Above: Yolanda “Yoli” Diaz. Photograph by Allison Pharmkis.
YOLANDA DIAZ HEARD the fear in her son’s voice. His doctor was sending him to a plastic surgeon but didn’t say why. Diaz went with him. “I hate to be the bad guy,” the surgeon said, “but it’s melanoma, and it’s cancer.”
Mario Diaz Jr. was 23. He had a baby girl but no health insurance—“just starting out,” his mother recalls. They ended up at M.D. Anderson, the lauded cancer hospital in Houston. At check-in, the hospital needed a $20,000 down payment. Diaz demolished the family’s savings and pulled out every credit card she owned to piece it together. “At that point,” she says, “it’s just paper—a way to survive.”
The personal blows continued: her father’s cancer diagnosis, his death nine months later, her mother’s death 18 months after that. “I was in a real dark place,” Diaz says.
While leading a fundraiser in Las Cruces for the American Cancer Society, she met a woman who was selling plates of food to buy gas for a family member’s trips to the doctor. She knew right then that Las Cruces needed a new organization.
She had a bit of retail experience, but nothing in social work or fundraising. This year, CARE Las Cruces (Cancer Aid Resource & Education) notched its sixth anniversary and passed a goal of giving $500,000 to patients who need help with living expenses. The all-volunteer group works out of a downtown office that former mayor Rubén Smith owns, charging so little in rent that, Diaz says, “he’s not even covering his costs.” Smith calls Diaz “a humble bulldog,” citing her persistence at nagging city and county officials for grant money and especially organizing her annual street party, La Gran Fiesta, CARE’s main fundraiser.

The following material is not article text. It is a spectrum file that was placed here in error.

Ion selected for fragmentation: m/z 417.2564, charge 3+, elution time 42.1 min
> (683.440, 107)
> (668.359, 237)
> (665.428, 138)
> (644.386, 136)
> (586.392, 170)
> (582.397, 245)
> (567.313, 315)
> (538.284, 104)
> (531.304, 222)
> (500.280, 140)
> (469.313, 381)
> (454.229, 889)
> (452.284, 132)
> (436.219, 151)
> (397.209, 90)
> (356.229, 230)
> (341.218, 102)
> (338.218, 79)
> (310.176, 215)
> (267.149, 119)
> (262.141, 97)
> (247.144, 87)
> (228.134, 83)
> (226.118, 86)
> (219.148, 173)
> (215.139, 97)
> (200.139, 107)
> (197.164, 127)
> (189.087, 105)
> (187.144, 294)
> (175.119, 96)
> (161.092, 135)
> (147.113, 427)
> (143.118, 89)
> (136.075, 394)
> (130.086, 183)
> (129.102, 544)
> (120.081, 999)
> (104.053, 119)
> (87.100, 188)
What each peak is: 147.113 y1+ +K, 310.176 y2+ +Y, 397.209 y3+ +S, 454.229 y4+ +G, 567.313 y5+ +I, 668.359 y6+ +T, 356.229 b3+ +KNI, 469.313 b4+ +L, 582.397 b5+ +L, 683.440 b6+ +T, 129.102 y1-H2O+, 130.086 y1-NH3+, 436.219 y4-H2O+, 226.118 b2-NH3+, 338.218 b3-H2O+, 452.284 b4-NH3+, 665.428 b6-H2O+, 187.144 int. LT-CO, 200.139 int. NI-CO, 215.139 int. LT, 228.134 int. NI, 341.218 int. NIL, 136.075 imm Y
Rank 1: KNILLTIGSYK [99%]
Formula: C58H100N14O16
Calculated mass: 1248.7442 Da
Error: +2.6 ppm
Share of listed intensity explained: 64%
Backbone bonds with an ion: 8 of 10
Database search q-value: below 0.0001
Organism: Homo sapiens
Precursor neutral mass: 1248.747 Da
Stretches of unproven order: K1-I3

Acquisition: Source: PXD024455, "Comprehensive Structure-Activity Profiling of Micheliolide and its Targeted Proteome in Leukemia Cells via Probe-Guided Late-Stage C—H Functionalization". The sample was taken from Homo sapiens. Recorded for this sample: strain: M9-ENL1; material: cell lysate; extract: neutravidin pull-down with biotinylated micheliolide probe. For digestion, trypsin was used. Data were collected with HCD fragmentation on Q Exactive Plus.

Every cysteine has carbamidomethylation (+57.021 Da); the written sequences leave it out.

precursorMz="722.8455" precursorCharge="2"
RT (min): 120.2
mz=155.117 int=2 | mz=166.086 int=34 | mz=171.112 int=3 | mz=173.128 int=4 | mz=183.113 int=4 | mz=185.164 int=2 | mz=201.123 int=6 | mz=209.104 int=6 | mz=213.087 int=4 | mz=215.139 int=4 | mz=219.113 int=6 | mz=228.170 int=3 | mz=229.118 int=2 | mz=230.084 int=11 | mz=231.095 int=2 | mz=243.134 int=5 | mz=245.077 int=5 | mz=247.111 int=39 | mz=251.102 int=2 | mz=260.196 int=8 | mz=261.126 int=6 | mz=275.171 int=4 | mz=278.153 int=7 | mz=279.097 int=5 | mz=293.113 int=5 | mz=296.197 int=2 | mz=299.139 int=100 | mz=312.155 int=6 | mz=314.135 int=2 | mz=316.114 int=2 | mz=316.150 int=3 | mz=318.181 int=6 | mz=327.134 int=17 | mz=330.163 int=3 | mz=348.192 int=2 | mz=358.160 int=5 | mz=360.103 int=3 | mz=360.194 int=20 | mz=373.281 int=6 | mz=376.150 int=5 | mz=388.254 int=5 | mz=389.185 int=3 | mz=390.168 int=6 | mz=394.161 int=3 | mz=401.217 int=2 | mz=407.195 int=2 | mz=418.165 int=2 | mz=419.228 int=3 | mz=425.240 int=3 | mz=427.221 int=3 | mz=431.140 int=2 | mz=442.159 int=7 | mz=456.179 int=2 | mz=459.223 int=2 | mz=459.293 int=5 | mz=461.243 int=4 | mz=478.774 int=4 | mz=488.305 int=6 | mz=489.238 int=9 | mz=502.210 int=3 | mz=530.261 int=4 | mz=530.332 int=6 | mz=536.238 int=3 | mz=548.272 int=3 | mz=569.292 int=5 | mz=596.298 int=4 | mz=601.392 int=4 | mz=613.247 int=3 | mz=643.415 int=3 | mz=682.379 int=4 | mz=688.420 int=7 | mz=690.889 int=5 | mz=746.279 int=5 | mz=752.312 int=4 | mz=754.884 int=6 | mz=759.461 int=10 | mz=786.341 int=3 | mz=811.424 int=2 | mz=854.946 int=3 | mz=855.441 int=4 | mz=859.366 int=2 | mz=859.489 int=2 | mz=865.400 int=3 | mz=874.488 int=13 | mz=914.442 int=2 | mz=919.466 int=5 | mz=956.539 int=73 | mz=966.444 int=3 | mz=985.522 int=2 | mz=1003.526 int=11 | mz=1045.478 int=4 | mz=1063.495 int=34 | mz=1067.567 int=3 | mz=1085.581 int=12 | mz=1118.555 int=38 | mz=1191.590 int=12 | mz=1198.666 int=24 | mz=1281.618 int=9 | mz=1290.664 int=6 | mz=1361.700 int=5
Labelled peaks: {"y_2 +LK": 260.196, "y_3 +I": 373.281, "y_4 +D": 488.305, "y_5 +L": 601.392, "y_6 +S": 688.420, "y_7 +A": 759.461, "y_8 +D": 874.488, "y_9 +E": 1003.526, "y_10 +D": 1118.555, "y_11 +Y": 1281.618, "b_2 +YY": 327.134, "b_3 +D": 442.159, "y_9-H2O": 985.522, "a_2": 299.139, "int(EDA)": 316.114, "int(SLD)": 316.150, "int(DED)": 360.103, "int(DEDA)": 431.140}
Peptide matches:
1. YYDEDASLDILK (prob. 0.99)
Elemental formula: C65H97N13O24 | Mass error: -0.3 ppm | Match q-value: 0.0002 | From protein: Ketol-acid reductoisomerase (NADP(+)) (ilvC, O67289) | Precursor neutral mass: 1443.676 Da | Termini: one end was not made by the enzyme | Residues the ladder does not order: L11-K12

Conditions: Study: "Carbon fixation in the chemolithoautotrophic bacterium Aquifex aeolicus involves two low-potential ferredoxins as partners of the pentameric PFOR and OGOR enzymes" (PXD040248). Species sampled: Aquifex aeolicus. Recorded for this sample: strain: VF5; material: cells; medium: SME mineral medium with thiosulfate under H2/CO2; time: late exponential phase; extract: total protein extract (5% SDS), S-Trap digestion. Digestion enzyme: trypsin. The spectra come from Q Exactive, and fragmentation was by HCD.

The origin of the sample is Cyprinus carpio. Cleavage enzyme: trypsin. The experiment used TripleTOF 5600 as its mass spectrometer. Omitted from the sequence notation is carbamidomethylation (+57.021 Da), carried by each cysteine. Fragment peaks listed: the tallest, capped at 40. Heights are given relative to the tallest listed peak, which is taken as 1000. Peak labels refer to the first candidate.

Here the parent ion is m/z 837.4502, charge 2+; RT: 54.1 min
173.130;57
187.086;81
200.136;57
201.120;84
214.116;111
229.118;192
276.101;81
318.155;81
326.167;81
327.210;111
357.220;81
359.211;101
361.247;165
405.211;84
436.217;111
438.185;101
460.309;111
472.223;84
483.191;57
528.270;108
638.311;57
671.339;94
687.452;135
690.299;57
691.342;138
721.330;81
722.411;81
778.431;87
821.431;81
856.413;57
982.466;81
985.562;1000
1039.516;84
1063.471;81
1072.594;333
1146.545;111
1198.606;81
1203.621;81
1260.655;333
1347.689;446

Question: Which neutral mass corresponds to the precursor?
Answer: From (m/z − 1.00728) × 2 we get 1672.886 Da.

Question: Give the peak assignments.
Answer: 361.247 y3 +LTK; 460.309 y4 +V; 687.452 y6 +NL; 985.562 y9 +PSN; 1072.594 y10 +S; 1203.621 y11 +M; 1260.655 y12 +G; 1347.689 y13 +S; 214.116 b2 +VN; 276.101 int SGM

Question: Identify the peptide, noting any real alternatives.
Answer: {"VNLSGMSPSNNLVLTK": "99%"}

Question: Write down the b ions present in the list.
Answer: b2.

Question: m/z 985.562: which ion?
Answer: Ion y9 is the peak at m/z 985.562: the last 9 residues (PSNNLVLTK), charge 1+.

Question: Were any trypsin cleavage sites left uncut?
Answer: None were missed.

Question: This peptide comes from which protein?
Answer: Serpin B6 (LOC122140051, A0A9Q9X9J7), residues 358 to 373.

For Diaz—“Yoli” to everyone in town—“this is all about helping the people.”
Assistance can range from $1,500 to $2,500—money that might go toward a mortgage payment, keep the power turned on, or buy new tires to drive to Albuquerque for chemo. It won’t pay for the treatment itself, and those costs give rise to the side effect every cancer patient suffers. Diaz calls it “financial toxicity.”
“Cancer’s expensive, and CARE can only help for a defined period of time,” she says. “We can give you a little room to make a plan. We’re not the answer.”
She might find one, though. Diaz plans to bulldog politicians for ways to cover patients’ lost income and other expenses. In the meantime, she continues to meet with clients, who lay out problems that soak into her soul.
“You can later find me crying. Not in front of them, though.”
Today Mario is healthy—and insured. Diaz has grown into someone who can decipher spreadsheets, speed-dial politicians, and rack up honors like her 2018 New Mexico True Hero award.
“When I started this,” she says, “I knew it would be a lot of work. It was hard for my husband to understand. So I tell him, ‘I’m doing enough good for both of us to get into heaven.’”
HOW TO HELP
CARE Las Cruces accepts monetary donations as well as in-kind services and items for silent auctions. Volunteers are always welcome.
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